DOJ official cites efforts to fight anti-competitive practices as NRF holds first Retail Law Summit

Associate Attorney General Vanita Gupta addressed issues affecting retailers including ADA compliance and police reform
J. Craig Shearman
NRF Contributor
July 21, 2021

A top Department of Justice official says the agency’s successful effort to keep credit card giant Visa from acquiring — and potentially shutting down — financial technology innovator Plaid shows how the nation’s antitrust laws can be used to encourage competition that benefits businesses and consumers alike.

“Instead of competing against Plaid … Visa decided to buy it,” Associate Attorney General Vanita Gupta said. “That was one example of protecting competition to make sure that large, dominant incumbents can’t buy off or merge with innovative entrants to protect their market power.”

Gupta, who is in charge of a broad portfolio of issues including antitrust, civil rights and consumer protection among others, was a keynote speaker as more than 100 in-house lawyers from some of the nation’s most prominent retail brands gathered virtually last week for NRF’s inaugural Retail Law Summit. Gupta addressed top issues affecting retailers during a “fireside chat” with NRF Chief Administrative Officer and General Counsel Stephanie Martz.

Vanita Gupta,
Associate Attorney General,
U.S. Department of Justice

Visa was set to buy Plaid, which was working to establish a new payments system allowing consumers to bypass expensive networks like Visa, when the DOJ filed a lawsuit last year saying the acquisition would violate federal antitrust law. Visa canceled the plans this January.

Martz said the DOJ action “was an important step in the right direction for opening up competition in the financial services market,” and Gupta agreed that Plaid “may, if left independent of Visa, have a chance to compete against Visa by offering retailers new and perhaps even cheaper ways to process consumer transactions.”

NRF is supportive of payments alternatives offered by companies like Plaid because credit and debit card swipe fees charged by banks and traditional card networks like Visa are one of retailers’ top expenses, totaling $116.4 billion as of 2019. The swipe fees drive up prices paid by the average household by hundreds of dollars a year.

“We are always on the lookout for these issues,” Gupta said. “The ability to use our antitrust laws to protect innovation is a really core part of the health of our economy.”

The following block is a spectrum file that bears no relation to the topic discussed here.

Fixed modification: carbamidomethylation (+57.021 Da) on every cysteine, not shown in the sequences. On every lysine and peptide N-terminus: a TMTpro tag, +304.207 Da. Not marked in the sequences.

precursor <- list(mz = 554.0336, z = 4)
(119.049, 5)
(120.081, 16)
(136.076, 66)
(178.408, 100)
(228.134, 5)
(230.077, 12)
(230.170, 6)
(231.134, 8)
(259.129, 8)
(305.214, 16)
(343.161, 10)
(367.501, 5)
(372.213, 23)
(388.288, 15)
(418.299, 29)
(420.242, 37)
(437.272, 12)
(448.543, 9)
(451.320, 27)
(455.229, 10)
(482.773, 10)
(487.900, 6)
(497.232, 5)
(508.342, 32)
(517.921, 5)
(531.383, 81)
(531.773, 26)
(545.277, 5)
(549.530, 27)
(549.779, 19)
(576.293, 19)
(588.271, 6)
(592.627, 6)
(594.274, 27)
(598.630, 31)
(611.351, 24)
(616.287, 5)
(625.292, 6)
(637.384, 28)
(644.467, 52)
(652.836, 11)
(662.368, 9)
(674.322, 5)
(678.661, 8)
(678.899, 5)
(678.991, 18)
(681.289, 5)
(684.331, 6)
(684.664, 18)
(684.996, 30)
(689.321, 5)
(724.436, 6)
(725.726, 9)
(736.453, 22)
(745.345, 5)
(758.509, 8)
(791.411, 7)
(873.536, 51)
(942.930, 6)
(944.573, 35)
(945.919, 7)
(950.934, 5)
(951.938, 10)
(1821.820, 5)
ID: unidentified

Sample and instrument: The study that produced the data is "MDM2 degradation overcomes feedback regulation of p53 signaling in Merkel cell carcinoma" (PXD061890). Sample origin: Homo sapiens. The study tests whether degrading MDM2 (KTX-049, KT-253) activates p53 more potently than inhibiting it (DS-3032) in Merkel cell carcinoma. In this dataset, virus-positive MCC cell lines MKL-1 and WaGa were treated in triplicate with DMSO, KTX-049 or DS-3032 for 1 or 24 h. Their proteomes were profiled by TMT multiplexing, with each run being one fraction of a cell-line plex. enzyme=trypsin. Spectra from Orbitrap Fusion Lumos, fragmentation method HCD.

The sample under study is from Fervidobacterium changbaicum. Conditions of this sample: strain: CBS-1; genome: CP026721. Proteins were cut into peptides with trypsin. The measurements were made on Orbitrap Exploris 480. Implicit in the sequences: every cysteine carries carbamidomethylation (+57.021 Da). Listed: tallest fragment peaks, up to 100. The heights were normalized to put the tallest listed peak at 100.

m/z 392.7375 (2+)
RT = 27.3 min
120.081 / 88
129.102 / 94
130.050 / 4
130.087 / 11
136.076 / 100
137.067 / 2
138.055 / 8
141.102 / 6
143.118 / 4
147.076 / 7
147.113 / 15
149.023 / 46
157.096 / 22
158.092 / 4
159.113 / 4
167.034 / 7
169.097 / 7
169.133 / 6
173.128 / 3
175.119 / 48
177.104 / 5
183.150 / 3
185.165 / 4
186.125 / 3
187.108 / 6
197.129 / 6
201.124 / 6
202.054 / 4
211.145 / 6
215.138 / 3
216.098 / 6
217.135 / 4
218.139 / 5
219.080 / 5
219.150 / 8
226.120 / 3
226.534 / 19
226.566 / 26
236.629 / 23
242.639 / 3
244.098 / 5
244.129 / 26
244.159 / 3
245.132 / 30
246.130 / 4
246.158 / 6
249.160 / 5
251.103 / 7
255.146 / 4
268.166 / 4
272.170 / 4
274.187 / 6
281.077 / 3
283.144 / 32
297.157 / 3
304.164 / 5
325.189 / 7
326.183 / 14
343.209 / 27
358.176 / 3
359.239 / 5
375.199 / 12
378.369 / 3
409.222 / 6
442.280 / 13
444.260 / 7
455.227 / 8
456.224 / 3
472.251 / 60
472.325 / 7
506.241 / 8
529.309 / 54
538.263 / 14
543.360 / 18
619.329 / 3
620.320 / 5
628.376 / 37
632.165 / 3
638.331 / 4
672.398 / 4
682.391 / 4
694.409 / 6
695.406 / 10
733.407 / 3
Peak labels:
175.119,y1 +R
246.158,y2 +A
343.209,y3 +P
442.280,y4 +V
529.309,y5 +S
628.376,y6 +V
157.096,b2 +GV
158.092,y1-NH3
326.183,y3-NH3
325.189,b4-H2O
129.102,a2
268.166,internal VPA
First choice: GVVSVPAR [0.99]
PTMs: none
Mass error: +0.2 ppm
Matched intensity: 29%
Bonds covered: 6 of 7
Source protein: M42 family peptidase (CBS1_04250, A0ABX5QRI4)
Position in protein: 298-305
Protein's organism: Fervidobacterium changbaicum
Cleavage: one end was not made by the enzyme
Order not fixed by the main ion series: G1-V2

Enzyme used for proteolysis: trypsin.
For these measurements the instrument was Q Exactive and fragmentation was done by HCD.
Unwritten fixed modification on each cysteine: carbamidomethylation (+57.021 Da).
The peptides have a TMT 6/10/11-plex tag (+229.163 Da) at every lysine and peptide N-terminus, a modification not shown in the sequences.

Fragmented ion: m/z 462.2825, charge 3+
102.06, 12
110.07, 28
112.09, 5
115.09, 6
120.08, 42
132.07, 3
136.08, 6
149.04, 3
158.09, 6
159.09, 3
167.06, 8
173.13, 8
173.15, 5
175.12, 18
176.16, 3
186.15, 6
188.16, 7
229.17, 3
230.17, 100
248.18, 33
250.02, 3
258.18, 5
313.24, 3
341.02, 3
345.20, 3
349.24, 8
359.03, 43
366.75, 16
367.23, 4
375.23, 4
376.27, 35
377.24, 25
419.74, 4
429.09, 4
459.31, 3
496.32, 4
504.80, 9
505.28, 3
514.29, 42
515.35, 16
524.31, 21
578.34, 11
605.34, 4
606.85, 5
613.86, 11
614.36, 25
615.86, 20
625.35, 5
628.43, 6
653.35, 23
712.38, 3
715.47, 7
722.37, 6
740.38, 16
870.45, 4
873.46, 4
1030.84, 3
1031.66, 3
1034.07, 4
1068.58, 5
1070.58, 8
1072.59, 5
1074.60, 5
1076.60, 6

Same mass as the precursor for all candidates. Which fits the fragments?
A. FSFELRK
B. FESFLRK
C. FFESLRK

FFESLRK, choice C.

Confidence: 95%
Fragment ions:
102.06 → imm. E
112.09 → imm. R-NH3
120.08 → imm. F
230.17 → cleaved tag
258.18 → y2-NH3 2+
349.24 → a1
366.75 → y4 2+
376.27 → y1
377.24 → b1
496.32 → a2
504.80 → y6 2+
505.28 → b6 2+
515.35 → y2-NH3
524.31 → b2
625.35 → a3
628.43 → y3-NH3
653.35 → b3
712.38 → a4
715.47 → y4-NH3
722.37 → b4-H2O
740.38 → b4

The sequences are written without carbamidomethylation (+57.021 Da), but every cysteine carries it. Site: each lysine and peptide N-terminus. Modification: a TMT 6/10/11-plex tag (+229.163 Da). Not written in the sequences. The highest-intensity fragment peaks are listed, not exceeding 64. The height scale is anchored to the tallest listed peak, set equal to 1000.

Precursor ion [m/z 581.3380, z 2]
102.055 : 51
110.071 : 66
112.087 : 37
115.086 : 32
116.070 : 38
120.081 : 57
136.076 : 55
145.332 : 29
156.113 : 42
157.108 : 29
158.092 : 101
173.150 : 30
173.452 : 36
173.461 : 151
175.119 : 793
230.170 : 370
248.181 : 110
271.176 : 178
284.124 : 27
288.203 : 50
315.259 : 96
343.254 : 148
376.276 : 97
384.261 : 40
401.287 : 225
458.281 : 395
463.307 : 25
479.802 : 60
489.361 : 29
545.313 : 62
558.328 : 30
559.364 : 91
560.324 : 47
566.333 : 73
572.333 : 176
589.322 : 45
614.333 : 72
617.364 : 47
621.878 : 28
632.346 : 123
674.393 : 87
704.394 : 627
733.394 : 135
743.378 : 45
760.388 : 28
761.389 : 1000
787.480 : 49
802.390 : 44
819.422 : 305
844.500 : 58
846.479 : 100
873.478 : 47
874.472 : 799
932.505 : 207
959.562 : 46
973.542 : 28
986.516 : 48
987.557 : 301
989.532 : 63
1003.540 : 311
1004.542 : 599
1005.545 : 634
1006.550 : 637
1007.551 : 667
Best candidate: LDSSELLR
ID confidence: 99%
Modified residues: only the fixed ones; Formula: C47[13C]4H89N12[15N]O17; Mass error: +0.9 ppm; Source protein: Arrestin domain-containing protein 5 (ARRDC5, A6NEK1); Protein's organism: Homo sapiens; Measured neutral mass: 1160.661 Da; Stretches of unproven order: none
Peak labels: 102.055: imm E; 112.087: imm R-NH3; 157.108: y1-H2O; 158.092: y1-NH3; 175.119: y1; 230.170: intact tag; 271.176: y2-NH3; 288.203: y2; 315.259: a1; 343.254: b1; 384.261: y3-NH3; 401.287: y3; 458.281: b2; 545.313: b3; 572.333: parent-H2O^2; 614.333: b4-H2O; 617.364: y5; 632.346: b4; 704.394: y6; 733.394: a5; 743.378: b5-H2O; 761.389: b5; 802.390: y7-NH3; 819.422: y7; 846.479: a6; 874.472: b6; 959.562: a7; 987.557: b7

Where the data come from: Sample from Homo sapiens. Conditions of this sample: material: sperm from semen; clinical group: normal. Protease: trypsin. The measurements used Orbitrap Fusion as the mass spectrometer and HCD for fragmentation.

NRF had called on the DOJ to “carefully scrutinize” the Plaid acquisition, and Gupta said the department often turns to NRF and its members for better understanding of how technology works in the payments market or how payments can be more cost effective.

During a fast-paced session with Martz, Gupta also covered topics ranging from websites to police reform:

Website ADA compliance

Lawsuits filed by visually impaired consumers claiming some retailers’ websites do not comply with the Americans with Disabilities Act have increased dramatically in recent years even though the ADA does not explicitly apply to websites. Gupta said the DOJ has no immediate plans to issue formal regulations on the topic but does plan to address the issue.

“We are cognizant of the desire by many to have some greater clarity and guidance and we are looking into all of that,” Gupta said. In the meantime, the agency considers “functional access” to be the key to ADA compliance more than adherence to specific standards.

Martz said retailers want their websites to be usable by all customers but that the lack of regulations — which were drafted under former President Barack Obama and then pulled back under former President Donald Trump — have resulted in frivolous lawsuits.

Retail Law Resource Center

Check out the NRF Retail Law Resource Center for more information on legal matters in the industry.

Non-compete clauses

Asked about a provision in President Joe Biden’s recently signed executive order on competition that would bar employee non-compete requirements used by some retailers, Gupta said the department believes “it is a high priority to empower workers” and that a “freely competitive labor market is essential.”

Elder scams

Gupta said a number of scams targeted at the elderly “flow through the checkout lanes of American retailers” when criminals try to convince an older person to purchase a gift card and send them the card numbers as a way of transferring money. But she praised retailers’ “significant collaboration” with the department to stop the fraud.

Police reform

Police reform has been at the top of the national agenda since the 2020 murder of Minneapolis resident George Floyd, but Gupta said solving the issue will involve more than changing how police departments operate.

“Public safety is not just a policing issue and criminal justice issue,” she said. “It’s actually a health issue. It’s a jobs issue. It’s an education issue. … There’s a lot more that brings us together on these issues than brings us apart.”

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